Medical affairs outsourcing trends and benefits 19 Dec 2022
Pharma companies are increasingly recognising the convenience and cost savings to be made from outsourcing certain functions, one among them being medical affairs.
Between 2022 and 2030, the global medical affairs outsourcing market as a whole is projected to grow at a CAGR of 12.2%, reaching over US$4.28 billion by 2030.
The medical affairs function is expanding, having influence earlier and later in the drug development process, and across the full life cycle of the product. Increasingly, medical affairs’ role extends beyond the healthcare professional and payors to the patient experience and real-world evidence.
The medical affairs function includes medical monitoring, medical writing and publishing, medical information, as well as the work of medical science liaisons (MSLs). Of these, the medical writing and publishing segment took the largest share of revenue in 2021, at 35%.
The rapid development of new pharma products means the industry is increasingly subcontracting clinical data management to specialist suppliers. In the past, there were concerns within Big Pharma that medical affairs should not be outsourced because of the proprietary nature of both research and scientific strategies. However, companies now recognise that they can maintain oversight while benefitting from the flexibility brought by external teams.
As the pipeline expands and contracts, headcount can be increased and decreased accordingly. External teams have an aptitude for the work and can be trained quickly. Their job is to focus on medical affairs, freeing the company to concentrate on other requirements in the business.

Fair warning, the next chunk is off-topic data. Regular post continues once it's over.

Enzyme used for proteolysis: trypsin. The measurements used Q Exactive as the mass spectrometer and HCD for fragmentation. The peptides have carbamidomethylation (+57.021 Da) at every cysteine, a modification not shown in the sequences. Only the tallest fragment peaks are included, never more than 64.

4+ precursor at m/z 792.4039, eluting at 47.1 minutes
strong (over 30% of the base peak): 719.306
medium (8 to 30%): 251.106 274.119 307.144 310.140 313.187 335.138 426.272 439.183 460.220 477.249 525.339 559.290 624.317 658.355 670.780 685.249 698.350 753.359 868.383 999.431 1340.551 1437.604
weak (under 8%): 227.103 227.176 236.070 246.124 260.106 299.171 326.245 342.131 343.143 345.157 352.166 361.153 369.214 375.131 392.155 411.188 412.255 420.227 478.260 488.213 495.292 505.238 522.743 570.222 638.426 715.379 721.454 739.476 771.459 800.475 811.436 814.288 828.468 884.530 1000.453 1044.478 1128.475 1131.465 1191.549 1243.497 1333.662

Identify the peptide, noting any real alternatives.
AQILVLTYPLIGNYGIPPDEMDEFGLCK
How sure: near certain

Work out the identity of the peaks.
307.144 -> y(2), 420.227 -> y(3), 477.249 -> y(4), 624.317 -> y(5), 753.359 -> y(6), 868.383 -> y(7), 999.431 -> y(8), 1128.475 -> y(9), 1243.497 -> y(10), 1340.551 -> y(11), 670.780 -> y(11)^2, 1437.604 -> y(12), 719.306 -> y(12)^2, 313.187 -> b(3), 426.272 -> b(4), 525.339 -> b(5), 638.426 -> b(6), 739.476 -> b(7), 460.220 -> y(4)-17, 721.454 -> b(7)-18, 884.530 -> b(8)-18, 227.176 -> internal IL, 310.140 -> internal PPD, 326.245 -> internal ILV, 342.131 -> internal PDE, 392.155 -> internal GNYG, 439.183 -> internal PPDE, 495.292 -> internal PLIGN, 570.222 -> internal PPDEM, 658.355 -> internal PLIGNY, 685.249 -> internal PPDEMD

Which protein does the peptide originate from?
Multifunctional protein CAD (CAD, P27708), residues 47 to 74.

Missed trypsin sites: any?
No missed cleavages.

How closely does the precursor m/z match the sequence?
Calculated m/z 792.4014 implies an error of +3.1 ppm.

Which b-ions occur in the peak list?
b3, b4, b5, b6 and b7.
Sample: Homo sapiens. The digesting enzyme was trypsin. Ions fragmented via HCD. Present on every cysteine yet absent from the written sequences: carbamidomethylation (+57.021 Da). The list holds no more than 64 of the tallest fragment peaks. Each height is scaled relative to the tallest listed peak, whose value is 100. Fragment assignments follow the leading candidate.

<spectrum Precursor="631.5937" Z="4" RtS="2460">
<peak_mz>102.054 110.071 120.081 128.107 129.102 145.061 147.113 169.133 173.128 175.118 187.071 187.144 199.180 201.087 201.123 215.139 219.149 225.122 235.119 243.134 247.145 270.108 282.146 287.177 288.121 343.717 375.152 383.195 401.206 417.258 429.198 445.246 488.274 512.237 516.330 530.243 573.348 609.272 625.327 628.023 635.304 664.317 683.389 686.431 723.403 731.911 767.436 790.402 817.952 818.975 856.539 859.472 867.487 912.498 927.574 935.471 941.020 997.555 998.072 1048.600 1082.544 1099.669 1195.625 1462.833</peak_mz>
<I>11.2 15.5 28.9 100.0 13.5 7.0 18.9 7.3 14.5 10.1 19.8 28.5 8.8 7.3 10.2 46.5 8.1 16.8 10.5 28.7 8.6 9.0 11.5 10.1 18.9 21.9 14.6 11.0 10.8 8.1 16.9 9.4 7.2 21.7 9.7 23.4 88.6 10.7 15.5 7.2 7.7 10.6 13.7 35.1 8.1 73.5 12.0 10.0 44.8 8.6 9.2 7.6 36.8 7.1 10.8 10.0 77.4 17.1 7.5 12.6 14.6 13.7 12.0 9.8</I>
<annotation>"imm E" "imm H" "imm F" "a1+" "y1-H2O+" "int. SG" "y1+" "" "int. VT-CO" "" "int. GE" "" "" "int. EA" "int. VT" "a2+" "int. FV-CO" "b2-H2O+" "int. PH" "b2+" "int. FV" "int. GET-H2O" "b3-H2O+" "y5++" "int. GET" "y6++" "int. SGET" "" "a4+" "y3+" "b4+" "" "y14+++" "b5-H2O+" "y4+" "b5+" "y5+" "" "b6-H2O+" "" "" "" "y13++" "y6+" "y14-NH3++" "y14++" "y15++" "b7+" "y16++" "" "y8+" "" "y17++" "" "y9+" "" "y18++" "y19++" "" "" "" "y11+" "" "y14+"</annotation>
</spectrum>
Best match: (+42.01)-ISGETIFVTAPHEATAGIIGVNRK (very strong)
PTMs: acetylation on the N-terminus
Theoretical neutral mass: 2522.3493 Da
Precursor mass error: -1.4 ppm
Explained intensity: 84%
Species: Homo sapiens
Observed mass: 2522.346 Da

Impact of Clinical Trials
Alongside the boom in new drug discovery and medical devices is the rise in clinical trials. This necessitates a corresponding involvement from medical affairs in preparing submissions, analysing, rationalising and disseminating the results.
The global clinical trials market stood at US$53.87 billion in 2022 and is forecast to reach US$84.43 billion by 2030 (CAGR of 5.7% during the period). Therefore, the upward trend in trials will be reflected in increased demand for medical affairs capacity, both in-house and externally.
The industry’s general move towards collaborations, acquisitions and partnerships demonstrates a greater recognition of the value of outsourcing to specialists. In addition, the COVID-19 pandemic forced companies to do more business virtually, and, in turn, to realise that it worked. Companies can connect with the experts they need, wherever they are in the world, and are more willing to take this approach.
Outsourcing for Large and Small
It is not only Big Pharma that can profit from the outsourcing route. Newly established biotechs can also utilise the flexibility of an external medical affairs team. Outsourcing needs can be scaled and adapted as the business grows and requirements change, with different specialists brought in as required. This can be a cost-effective option, as well as allowing the smaller firm to focus on developing other aspects of the business.
Another benefit that should not be overlooked is the building of a close relationship with the external medical affairs team. As understanding of the business grows, the expertise of the consultants can be leveraged, bringing an outside perspective and new ideas, alongside the assurance that the right medical affairs support is being provided at the right time.
If you are considering outsourcing your medical affairs needs, please get in touch with us at PharmaMedic Consultancy for an initial chat about how our agile team can help you. Our experts would be pleased to work with you.